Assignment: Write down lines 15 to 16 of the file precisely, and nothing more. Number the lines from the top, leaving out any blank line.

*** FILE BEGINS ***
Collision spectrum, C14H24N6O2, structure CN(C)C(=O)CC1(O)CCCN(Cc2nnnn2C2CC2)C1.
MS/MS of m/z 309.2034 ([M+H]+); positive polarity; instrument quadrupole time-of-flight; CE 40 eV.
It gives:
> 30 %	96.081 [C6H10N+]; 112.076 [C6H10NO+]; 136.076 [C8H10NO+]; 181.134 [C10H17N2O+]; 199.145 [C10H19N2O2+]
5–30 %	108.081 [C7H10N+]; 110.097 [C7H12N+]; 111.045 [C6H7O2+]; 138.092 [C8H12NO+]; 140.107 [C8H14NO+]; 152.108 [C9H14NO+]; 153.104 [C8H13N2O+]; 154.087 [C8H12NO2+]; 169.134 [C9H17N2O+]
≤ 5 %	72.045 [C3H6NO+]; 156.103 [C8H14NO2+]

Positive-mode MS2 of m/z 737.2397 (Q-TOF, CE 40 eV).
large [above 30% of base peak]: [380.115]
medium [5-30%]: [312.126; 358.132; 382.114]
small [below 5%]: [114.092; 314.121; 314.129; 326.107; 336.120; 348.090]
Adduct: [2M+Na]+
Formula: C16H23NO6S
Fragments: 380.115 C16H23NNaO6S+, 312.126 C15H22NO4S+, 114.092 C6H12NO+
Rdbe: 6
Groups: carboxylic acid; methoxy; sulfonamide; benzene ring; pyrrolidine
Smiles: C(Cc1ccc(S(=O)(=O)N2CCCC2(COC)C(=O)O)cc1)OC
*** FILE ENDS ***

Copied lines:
Groups: carboxylic acid; methoxy; sulfonamide; benzene ring; pyrrolidine
Smiles: C(Cc1ccc(S(=O)(=O)N2CCCC2(COC)C(=O)O)cc1)OC